The Jew, in embracing Christianity, was called to an alteration of sentiments, manners, profession, and conduct, but little less than that which we have now described. It was for him in future to think of God, not as exclusively the patron and friend of his own nation, but as no respecter of persons, and the common father and the equal friend of all mankind.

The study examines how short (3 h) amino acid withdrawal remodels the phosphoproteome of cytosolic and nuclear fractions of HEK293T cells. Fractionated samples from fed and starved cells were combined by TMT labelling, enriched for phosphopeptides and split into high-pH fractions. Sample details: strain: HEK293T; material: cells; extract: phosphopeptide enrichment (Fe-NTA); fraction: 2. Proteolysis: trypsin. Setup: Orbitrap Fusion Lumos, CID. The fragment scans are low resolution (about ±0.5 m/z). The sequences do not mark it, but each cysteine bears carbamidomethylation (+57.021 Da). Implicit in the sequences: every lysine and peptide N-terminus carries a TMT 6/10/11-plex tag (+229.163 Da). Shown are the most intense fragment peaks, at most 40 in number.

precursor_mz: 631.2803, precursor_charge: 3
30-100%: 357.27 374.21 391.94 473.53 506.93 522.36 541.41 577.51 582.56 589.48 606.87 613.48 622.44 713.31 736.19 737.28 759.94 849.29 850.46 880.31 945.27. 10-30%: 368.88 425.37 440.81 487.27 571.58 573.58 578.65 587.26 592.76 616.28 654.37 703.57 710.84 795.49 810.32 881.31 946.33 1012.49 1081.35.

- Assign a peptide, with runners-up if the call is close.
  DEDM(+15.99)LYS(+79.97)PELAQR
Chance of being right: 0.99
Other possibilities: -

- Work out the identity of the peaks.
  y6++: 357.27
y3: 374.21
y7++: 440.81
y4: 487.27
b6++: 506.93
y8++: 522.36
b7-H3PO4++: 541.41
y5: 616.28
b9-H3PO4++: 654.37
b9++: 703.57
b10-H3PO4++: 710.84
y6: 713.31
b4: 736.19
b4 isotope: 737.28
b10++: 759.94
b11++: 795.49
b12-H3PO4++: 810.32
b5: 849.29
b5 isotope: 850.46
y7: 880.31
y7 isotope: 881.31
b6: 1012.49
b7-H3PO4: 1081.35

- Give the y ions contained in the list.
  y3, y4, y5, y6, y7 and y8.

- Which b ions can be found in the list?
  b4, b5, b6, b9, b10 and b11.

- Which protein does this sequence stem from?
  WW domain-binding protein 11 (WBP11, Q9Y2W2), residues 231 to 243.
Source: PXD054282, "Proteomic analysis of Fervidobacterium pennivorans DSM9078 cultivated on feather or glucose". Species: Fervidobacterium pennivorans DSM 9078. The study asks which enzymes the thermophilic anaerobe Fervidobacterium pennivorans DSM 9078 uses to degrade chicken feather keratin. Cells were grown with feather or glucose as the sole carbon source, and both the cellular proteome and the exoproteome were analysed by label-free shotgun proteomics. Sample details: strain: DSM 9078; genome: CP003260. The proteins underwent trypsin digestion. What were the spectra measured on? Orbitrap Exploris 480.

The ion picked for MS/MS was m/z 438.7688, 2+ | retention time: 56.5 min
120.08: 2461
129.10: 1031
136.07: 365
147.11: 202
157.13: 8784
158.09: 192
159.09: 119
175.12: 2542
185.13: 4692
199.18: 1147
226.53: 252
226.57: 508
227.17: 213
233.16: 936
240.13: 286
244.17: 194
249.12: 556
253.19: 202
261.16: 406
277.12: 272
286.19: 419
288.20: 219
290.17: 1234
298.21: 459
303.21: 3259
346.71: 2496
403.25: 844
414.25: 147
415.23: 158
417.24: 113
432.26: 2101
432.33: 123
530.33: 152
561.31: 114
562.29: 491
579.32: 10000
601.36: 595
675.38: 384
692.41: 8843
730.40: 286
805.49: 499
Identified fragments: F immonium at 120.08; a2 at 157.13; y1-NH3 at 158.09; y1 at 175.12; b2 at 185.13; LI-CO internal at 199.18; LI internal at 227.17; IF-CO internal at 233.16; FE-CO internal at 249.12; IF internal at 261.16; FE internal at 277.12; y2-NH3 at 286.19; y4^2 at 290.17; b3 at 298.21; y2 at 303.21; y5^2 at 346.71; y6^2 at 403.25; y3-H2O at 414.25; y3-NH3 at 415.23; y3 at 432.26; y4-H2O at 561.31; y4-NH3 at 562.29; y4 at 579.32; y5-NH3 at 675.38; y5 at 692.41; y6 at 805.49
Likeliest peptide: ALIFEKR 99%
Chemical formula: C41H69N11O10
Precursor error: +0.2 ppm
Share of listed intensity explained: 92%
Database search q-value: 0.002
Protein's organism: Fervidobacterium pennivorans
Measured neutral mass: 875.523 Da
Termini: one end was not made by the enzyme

was no longer to regard the temple at Jerusalem, the object of his earliest and deepest veneration, the central point of some of his strongest associations, as the only place from whence an acceptable offering could be presented to the God of his fathers, but to learn that the ear of God was always open to the prayers of his children, and that he was accessible to all, at all times, in all places, and under any circumstances. He was to learn that the magnificent and imposing ritual of his religion was to be superseded, and in place of splendid and costly sacrifices, and whole burnt-offerings, the Deity required above all things the tribute of a spiritual worship, of pure and kind affections, and of virtuous and pious lives. His sentiments concerning the Messiah, the long desired and expected blessing of the Jewish nation, must be wholly altered. In place of those magnificent anticipations in which he had been educated, and which he so fondly indulged respecting the reign of the Messiah on earth, the advent of a temporal prince and conqueror, and the future glories and felicities of his nation, his pride must be humbled to the reception of a despised Nazarene, reputed an outcast by the world, and condemned and put to the ignominious death of the cross; whose kingdom was in no respect of this world; whose cause displayed no ensigns of power, was marked with no brilliancy of display, held out no rewards of rank, or honour, or wealth, to avarice and ambition, promised no future conquests, and proffered in this life to its faithful adherents only ignominy, persecution, and death. He was to renounce those deep-rooted prejudices in favour of his own nation and countrymen, which led him to regard the rest of mankind with contempt and hatred, and to receive the Gentiles as brethren of the same community and family as himself. He was to adopt a new rule of life; and so far from considering his duty as comprised in a round of mere ritual observances, he was to receive a law which extended to the heart as well as the conduct, which took cognizance of the thoughts and affections equally as of the manners and actions, and which required that his righteousness should far exceed the righteousness of the Scribes and Phari sees, whom he had been accustomed to reverence as models of extraordinary virtue and piety. Such as we have described, were, in some degree, the nature of those changes which were implied in conversion to the Pagans and the Jews. Of men, in whose habits of sentiment and conduct such revolutions took place, it might very well be said, that they were born again; that they became new creatures; that they were translated out of darkness into God's marvellous light.